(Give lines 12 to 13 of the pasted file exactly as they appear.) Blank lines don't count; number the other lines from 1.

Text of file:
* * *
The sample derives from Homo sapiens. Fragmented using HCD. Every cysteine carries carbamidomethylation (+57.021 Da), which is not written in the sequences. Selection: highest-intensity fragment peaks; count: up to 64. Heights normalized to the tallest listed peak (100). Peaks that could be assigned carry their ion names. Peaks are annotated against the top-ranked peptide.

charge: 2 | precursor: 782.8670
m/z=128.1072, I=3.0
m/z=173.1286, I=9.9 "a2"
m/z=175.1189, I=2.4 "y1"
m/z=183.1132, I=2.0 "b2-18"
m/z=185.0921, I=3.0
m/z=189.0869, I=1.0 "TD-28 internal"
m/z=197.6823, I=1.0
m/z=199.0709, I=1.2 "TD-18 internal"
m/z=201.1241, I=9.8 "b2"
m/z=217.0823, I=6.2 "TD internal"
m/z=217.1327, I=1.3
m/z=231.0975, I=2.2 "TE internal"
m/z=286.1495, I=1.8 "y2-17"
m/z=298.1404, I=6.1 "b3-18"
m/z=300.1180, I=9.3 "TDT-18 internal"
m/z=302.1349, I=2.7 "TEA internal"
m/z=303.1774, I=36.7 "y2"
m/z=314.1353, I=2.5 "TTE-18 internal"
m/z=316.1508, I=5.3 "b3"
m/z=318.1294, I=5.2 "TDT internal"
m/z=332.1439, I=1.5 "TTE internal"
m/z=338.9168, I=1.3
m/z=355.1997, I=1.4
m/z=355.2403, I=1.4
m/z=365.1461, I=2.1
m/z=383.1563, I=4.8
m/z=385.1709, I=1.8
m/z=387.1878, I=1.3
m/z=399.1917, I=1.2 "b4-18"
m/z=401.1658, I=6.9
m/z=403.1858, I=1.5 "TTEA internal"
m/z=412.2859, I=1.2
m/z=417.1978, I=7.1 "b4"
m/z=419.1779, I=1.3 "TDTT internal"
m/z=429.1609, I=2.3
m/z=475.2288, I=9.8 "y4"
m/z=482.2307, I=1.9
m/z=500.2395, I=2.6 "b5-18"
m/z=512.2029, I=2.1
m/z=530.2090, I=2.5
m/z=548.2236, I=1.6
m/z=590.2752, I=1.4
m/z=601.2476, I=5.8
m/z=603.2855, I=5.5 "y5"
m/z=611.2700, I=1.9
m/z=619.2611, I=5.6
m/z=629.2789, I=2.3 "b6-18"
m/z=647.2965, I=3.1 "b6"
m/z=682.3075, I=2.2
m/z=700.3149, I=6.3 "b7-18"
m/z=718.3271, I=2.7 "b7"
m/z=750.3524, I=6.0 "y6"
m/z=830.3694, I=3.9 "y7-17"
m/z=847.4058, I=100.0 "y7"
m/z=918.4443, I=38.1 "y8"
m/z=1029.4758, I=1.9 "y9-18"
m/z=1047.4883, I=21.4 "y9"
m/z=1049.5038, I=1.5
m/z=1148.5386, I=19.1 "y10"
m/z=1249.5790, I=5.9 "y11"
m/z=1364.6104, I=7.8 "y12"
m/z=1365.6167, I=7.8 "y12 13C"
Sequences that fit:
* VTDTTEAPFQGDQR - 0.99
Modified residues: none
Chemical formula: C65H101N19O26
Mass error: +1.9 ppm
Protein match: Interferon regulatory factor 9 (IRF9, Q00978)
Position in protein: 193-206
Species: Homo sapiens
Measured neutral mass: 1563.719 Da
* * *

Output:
m/z=217.0823, I=6.2 "TD internal"
m/z=217.1327, I=1.3